For any given positive integer N, let $k=\frac{T}{N}$ denote the size of the time discretization and $0={t}_{0}<{t}_{1}<\cdots <{t}_{N}=T$, $\Delta t={t}_{n+1}-{t}_{n}$, $n=0,1,2,\cdots ,N-1$. The linear function determined by the values of two nodes ${u}^{h}\left(X,{t}_{n}\right)$ and ${u}^{h}\left(X,{t}_{n+1}\right)$ is an approximate solution of $u\left(X,t\right)$, then lumped mass nonconforming fully discrete Crank-Nicolson scheme of (2) lets $v\in {V}_{h}$, to find $\left({u}_{n+1}^{h},{Q}_{n+1}^{h}\right)$, such that

$\left\{\begin{array}{l}{\left({u}_{n+1}^{h}-{u}_{n}^{h},v\right)}_{h}+{a}_{1h}\left({Q}_{n+\frac{1}{2}}^{h},v\right)\Delta t=\left(\nabla {f}_{n+\frac{1}{2}},v\right)\Delta t,\\ \left(\frac{{u}_{n+1}^{h}-{u}_{n}^{h}}{\Delta t},v\right)=\left(\frac{{Q}_{n+1}^{h}+{Q}_{n}^{h}}{2},v\right),\\ \left({u}_{0}^{h}-{\prod }_{h}{u}_{0},v\right)=0,\\ \left({Q}_{0}^{h}-{\prod }_{h}\phi ,v\right)=0,\end{array}$ (14)

where ${u}_{0}^{h}$ is an appropriate approximation to ${u}_{0}\left(X\right)$, ${u}_{n}=u\left(X,{t}_{n}\right)$, ${u}_{n}^{h}={u}^{h}\left(X,{t}_{n}\right)$, ${Q}_{n}^{h}={Q}^{h}\left(X,{t}_{n}\right)$, ${u}_{n+\frac{1}{2}}^{h}=\frac{1}{2}\left({u}_{n}^{h}+{u}_{n+1}^{h}\right)$, $\nabla {f}_{n+\frac{1}{2}}=\frac{1}{2}\left(\nabla f\left({u}_{n}\right)+\nabla f\left({u}_{n+1}\right)\right)$.

According to the theoretical knowledge of the numerical solution of partial differential equations that problem (14) has a unique solution $\left({u}_{n+1}^{h},{Q}_{n+1}^{h}\right)$.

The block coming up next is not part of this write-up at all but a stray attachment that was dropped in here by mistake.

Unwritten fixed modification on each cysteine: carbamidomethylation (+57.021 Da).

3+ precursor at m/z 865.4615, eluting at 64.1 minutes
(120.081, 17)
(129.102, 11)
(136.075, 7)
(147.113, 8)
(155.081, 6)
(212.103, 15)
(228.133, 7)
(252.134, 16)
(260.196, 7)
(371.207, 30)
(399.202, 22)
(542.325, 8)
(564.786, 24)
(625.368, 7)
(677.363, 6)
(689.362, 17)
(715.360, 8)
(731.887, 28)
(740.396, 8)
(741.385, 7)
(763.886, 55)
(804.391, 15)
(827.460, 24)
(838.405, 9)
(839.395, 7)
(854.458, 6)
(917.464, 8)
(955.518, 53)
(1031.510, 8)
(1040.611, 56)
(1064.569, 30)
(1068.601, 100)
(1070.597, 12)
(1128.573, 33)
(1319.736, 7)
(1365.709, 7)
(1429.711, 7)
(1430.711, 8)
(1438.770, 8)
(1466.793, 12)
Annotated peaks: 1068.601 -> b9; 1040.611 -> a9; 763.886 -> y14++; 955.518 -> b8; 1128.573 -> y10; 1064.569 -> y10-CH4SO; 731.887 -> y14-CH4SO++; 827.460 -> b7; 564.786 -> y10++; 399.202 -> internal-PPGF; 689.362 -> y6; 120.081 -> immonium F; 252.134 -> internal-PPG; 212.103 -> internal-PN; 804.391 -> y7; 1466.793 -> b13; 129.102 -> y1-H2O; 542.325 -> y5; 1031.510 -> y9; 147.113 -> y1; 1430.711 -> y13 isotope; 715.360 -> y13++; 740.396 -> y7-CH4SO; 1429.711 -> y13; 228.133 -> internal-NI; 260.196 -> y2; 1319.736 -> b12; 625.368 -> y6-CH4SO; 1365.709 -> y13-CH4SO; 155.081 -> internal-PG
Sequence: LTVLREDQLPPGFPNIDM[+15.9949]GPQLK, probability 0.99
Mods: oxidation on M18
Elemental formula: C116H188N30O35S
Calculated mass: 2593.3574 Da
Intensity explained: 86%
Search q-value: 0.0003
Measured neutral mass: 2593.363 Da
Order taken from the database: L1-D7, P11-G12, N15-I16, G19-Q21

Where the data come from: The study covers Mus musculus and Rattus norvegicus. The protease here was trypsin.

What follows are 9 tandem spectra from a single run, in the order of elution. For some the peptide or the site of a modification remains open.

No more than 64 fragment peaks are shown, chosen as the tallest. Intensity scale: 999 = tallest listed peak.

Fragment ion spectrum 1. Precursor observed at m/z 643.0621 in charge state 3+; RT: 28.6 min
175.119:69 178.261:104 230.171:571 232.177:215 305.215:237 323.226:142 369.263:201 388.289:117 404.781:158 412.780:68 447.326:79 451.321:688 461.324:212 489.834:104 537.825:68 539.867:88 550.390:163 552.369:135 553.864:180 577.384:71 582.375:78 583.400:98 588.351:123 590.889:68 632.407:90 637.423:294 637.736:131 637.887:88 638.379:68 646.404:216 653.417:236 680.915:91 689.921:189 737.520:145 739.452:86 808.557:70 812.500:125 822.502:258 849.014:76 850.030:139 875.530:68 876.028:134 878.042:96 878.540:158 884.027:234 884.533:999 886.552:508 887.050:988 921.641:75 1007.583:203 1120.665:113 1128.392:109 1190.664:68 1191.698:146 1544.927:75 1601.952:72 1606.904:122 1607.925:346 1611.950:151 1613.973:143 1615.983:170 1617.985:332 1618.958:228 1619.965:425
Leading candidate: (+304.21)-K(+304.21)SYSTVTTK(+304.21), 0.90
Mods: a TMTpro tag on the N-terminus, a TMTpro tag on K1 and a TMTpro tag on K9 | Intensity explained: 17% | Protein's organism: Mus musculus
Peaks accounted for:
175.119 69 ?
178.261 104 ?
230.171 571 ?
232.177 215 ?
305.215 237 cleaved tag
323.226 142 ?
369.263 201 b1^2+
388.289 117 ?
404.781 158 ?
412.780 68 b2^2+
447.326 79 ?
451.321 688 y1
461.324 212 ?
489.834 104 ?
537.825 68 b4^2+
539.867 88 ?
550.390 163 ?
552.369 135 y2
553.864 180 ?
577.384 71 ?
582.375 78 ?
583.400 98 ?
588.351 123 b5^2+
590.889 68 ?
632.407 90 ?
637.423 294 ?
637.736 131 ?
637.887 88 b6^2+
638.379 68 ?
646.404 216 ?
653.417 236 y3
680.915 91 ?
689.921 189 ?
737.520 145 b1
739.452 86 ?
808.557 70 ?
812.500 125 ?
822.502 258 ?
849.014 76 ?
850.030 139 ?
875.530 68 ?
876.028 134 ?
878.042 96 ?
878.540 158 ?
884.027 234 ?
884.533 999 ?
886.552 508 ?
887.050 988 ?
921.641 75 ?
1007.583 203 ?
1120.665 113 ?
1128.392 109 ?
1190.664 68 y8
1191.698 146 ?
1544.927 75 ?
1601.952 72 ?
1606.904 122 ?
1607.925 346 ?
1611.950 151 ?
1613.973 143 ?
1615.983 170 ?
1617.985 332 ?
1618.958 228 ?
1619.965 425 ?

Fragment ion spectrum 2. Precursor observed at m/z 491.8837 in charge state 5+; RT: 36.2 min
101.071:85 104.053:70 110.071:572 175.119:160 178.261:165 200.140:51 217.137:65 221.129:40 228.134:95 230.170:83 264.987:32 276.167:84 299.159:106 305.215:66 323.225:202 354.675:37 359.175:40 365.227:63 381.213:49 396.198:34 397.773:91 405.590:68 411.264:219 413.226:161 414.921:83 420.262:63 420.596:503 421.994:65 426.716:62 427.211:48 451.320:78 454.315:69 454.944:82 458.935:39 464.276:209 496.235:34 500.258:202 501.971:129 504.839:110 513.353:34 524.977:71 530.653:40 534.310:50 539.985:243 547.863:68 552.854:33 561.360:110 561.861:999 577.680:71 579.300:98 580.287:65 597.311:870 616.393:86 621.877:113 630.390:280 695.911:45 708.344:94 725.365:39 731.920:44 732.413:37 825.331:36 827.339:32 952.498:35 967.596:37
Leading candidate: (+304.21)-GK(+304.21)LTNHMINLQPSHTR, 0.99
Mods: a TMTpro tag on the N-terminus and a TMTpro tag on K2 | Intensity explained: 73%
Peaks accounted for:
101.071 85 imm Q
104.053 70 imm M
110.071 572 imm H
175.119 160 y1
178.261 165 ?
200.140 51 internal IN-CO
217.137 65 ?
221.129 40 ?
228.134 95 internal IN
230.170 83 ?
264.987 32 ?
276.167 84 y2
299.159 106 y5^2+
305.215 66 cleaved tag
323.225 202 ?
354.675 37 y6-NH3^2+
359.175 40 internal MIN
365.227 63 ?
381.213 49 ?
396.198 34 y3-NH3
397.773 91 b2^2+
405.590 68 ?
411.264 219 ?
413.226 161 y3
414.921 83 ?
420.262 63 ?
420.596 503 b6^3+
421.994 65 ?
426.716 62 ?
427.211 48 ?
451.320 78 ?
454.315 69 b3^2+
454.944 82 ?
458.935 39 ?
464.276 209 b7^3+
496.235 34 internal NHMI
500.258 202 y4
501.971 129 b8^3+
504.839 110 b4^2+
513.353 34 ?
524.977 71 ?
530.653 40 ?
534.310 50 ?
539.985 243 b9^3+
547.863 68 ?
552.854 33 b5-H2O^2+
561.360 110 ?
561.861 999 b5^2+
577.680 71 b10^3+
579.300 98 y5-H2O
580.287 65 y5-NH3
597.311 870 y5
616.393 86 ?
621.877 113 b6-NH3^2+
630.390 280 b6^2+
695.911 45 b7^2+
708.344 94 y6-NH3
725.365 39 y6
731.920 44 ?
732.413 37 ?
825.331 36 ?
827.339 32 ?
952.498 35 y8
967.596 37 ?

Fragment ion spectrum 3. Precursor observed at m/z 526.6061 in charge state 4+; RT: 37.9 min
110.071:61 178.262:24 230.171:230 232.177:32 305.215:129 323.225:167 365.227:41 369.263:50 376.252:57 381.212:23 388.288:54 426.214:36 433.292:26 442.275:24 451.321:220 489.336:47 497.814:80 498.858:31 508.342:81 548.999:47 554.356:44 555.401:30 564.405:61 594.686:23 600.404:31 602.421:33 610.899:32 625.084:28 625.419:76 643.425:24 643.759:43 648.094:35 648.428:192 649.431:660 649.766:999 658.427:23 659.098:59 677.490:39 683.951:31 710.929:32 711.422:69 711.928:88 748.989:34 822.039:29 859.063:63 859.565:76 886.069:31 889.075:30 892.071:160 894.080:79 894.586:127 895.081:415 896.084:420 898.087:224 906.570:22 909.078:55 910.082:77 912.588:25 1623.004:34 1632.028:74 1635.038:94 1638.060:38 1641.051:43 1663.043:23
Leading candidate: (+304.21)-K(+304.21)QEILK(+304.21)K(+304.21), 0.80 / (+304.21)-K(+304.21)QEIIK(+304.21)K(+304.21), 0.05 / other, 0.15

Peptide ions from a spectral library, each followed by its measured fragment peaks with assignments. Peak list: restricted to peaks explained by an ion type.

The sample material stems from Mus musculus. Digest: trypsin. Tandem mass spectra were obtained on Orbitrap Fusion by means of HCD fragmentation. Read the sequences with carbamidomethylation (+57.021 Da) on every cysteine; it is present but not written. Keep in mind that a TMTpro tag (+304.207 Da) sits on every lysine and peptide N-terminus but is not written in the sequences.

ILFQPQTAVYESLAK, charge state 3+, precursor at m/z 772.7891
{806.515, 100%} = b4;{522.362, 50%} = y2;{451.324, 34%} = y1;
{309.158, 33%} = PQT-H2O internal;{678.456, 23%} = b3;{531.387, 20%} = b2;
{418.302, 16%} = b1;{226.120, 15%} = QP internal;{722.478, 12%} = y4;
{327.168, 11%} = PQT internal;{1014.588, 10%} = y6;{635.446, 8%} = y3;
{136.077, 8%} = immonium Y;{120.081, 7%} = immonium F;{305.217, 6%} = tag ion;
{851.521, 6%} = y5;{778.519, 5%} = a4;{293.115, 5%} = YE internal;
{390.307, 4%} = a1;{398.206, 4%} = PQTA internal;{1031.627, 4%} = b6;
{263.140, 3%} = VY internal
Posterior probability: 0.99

3. Error Estimates

For simplicity, let ${u}_{n}=u\left(X,{t}_{n}\right)$, ${Q}_{n}=Q\left(X,{t}_{n}\right)$, ${\epsilon }_{h}\left(u,v\right)={\left(u,v\right)}_{h}-\left(u,v\right)$, ${r}_{n}={Q}_{n}^{h}-{\prod }_{h}{Q}_{n}$,

${\rho }_{n}={Q}_{n}-{\prod }_{h}{Q}_{n}$, ${\epsilon }_{n}={u}_{n}^{h}-{\prod }_{h}{u}_{n}$, ${\eta }_{n}={u}_{n}-{\prod }_{h}{u}_{n}$, ${r|}_{t=0}={\rho |}_{t=0}={\epsilon |}_{t=0}={\eta |}_{t=0}=0$.

Lemma 3.1. There exists a constant $C>0$ such that for all $u,v\in {V}_{h}$,

$|{\epsilon }_{h}\left(u,v\right)|\le C{h}^{2}{‖u‖}_{1h}{‖v‖}_{1h}.$

Proof. $\forall u,v\in {V}_{h}$, u and v are linear functions on the unit K, from (11), we have

$|{Q}_{k,h}\left(u,v\right)-{\int }_{k}uv\text{d}x\text{d}y|\le C{h}^{2}\underset{|\alpha |=2}{\sum }{‖{D}^{\alpha }\left(uv\right)‖}_{{L}^{2}\left(K\right)}\le C{h}^{2}{‖\nabla u‖}_{{L}^{2}\left(K\right)}{‖\nabla v‖}_{{L}^{2}\left(K\right)}.$

summing k and using Cauchy-Schwarz inequality, we get

$|{\epsilon }_{h}\left(u,v\right)|\le C{h}^{2}{‖u‖}_{1h}{‖v‖}_{1h}.$

Lemma 3.2.  Suppose $u\in {H}_{0}^{1}\left(\Omega \right)\cap {H}^{2}\left(\Omega \right)$, then, under the anisotropic meshes, there holds

$|\underset{k}{\sum }{\int }_{\partial k}\frac{\partial u}{\partial n}v\cdot n\text{d}s|\le Ch{‖u‖}_{1h}{‖v‖}_{1h},\text{\hspace{0.17em}}\text{\hspace{0.17em}}\text{\hspace{0.17em}}\forall v\in {V}_{h}.$